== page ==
I’m in the airport, heading home to Chicago after a meeting in Indianapolis of the PC(USA) Mid Councils Commission (formerly known in the pre-nFOG world as the Middle Governing Bodies Commission). This was the fourth meeting of the commission and the first at which we really debated two controversial matters of substance—non-geographic presbyteries and the future of synods. Our previous meetings have been more about setting the stage, learning together, and listening to the church. Now, perhaps a little later than many of the commissioners would have preferred, we are digging in.
It wasn’t an easy meeting. After working on this for a year, I was a little frustrated that we are still struggling to articulate some central concepts that are important to our work. But, I’m realizing that this is probably one of the hardest tasks we need to do. What is Presbyterianism? What is connectionalism? What can we lose without ceasing to be Presbyterian?
It was also difficult to struggle through processes—both parliamentary procedure and more free-form discussion—that enable us to engage each other and the issues we’ve been charged to address. Going into parliamentary mode seemed to work better for us—as our moderator notes, this is the “language” with which most Presbyterians are comfortable.
It also seems to me that we are struggling with being as bold and innovative as our charge mandates. I truly wonder if our commission has the collective will to think outside the boxes of our shared history and individual priorities.
One of the commissioners was right when he said at the conclusion of our meeting this morning that we needed this experience of debating against each other, voting, some of us losing, and feeling the sense of grief that comes with all of that. Maybe this will loosen not only our ability to function together as a group, but also our imaginations. I know that the process of working through two significant motions has given me much to think about, both in terms of the content of our deliberations (synods and non-geographic presbyteries) and this peculiar way Presbyterians choose to be church together.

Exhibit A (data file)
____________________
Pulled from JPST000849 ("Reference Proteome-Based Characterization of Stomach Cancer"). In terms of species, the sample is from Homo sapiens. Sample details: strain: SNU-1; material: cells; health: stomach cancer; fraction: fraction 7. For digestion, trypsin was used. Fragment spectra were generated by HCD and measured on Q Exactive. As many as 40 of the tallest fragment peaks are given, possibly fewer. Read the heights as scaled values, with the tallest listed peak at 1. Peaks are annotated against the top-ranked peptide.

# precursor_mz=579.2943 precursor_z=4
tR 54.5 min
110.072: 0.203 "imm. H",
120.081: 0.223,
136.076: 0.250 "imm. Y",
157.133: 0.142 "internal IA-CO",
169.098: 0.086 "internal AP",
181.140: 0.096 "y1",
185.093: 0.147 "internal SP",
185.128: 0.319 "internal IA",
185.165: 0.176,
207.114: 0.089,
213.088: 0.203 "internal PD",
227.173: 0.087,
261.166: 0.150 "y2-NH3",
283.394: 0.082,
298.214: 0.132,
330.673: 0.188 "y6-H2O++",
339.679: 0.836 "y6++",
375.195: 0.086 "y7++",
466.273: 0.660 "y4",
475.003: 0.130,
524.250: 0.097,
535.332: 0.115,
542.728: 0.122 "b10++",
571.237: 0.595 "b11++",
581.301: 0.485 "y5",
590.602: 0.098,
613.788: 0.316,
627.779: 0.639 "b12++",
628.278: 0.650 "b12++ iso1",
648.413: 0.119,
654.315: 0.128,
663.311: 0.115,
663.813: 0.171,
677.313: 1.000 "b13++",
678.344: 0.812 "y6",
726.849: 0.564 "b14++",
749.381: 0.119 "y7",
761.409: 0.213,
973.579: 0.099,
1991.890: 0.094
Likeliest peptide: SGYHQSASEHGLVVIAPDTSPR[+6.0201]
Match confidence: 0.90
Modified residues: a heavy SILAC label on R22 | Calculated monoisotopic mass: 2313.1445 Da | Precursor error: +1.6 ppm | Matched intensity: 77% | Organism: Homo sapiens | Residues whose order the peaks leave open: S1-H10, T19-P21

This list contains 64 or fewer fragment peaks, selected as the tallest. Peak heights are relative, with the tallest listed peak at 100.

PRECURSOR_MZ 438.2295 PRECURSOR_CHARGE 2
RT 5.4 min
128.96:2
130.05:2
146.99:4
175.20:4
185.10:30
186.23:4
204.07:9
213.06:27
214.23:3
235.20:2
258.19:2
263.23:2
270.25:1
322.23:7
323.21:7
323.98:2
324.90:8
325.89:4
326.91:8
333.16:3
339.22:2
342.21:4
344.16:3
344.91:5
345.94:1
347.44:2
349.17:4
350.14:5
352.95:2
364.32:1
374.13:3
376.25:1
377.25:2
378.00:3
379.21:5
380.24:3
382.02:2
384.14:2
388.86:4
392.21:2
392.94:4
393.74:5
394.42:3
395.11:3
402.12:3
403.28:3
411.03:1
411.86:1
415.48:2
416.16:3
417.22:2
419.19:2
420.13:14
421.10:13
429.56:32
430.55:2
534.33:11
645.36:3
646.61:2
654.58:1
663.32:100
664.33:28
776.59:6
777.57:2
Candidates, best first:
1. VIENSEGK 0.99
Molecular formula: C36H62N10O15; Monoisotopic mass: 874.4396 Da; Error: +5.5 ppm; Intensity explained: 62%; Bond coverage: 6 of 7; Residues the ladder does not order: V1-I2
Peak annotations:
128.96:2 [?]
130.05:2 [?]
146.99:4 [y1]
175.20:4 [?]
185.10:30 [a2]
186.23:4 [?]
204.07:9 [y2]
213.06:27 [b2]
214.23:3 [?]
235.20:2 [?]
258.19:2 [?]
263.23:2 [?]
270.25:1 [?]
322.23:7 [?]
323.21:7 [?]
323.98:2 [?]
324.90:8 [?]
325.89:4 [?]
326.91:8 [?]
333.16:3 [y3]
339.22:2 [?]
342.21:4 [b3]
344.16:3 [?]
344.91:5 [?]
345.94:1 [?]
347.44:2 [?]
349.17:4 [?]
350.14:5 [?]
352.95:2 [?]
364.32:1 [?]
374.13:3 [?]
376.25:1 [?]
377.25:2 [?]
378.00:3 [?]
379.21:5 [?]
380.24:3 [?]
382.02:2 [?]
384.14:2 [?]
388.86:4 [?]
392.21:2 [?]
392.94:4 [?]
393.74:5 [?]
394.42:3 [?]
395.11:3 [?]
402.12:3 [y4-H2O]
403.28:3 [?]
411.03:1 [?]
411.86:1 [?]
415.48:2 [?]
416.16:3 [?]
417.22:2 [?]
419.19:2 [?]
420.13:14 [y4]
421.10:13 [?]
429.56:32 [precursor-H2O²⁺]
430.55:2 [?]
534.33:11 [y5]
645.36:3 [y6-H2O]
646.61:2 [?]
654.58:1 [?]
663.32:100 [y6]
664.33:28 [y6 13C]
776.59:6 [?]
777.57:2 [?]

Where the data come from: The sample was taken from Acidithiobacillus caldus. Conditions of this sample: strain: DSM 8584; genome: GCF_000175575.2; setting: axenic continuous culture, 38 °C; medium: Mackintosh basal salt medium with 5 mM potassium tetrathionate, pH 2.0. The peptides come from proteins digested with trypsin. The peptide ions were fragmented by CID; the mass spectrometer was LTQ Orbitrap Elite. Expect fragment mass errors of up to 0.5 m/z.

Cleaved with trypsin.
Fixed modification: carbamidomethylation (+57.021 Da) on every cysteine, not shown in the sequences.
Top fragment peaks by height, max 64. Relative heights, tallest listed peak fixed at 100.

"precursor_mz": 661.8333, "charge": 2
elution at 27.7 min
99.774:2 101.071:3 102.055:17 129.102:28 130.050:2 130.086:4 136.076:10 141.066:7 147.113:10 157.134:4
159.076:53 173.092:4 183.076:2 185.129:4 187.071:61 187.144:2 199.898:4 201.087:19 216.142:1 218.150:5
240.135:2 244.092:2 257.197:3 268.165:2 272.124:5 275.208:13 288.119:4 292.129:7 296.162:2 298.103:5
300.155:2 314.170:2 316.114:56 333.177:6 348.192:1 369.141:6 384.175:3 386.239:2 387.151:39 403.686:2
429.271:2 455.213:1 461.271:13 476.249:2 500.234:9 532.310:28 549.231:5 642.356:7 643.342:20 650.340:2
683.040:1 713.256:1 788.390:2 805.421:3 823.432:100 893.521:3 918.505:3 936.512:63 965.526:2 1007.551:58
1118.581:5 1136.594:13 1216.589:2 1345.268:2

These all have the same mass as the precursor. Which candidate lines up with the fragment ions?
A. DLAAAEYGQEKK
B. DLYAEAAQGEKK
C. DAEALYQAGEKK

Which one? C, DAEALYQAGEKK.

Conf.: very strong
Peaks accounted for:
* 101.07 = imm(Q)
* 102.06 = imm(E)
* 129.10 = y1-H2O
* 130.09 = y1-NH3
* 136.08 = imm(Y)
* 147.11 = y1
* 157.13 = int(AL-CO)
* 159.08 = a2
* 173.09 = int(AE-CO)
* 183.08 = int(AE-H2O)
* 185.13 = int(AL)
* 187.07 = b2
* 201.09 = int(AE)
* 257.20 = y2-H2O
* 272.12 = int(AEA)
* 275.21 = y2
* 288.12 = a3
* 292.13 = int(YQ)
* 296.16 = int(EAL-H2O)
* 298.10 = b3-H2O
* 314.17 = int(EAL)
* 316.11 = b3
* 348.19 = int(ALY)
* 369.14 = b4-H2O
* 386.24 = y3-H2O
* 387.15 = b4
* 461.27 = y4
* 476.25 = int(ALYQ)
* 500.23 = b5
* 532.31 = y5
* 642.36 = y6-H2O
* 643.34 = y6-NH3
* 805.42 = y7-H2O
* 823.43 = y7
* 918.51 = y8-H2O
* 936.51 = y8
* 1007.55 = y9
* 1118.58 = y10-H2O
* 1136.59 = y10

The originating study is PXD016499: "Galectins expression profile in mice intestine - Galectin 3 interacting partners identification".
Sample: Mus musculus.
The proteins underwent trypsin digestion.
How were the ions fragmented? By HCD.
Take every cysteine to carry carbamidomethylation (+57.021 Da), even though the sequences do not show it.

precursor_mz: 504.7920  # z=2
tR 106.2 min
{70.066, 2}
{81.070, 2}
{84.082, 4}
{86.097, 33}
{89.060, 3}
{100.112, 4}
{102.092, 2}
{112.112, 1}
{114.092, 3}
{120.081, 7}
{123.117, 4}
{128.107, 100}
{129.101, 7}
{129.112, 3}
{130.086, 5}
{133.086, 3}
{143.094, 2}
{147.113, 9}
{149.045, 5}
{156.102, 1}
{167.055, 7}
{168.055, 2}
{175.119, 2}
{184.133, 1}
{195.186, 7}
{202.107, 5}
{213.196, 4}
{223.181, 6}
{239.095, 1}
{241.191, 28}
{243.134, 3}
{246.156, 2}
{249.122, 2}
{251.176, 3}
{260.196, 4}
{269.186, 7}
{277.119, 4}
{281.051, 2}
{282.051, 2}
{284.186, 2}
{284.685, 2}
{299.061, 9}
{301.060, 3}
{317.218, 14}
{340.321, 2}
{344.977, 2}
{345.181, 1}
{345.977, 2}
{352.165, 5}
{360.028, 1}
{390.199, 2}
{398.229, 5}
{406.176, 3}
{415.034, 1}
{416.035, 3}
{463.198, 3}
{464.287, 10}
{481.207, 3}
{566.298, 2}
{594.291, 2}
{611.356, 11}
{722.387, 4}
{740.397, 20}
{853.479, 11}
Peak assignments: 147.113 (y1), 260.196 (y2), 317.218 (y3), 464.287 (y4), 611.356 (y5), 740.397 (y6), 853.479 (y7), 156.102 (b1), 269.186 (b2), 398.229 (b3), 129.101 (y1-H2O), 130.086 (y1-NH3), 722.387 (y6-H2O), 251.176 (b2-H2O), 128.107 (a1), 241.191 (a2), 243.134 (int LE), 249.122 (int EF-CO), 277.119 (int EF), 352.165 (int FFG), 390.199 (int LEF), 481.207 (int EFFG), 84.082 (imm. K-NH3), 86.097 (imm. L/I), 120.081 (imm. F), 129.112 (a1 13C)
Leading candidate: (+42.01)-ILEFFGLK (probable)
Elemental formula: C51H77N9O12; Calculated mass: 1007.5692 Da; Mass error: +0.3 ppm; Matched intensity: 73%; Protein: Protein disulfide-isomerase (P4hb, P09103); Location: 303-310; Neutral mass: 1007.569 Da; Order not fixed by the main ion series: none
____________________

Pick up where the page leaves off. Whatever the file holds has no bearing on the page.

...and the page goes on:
I must admit that I’m leaving Indianapolis a little weary from being Presbyterian these past few days. I’m looking forward to returning to the comfort of my local Presbyterian church—a congregation I love; a congregation to which I feel a deep sense of call; a congregation that gives me hope that being Presbyterian is worth doing.
Being Presbyterian is sometimes difficult. I often wonder if this is the best use of our time and energy. I often wonder how this advances the gospel or helps bring about the kingdom that Jesus lived and died for.
But, as frustrated as I may get, as much as I may despair about the future viability of this expression of Christianity, I am leaving here with the same sense of call that I keep coming back to after experiences like this. I do believe that God calls us to live together with all of the glorious diversity we have been blessed with as human beings. And since I believe that human beings are collectively created in the image of God, I believe that something about this diversity and this process tells us something profound about the nature of God.
Somehow, my gut tells me that this is about the kingdom of God. My gut also tells me that there is a better way for us to do it, which is what this commission is all about.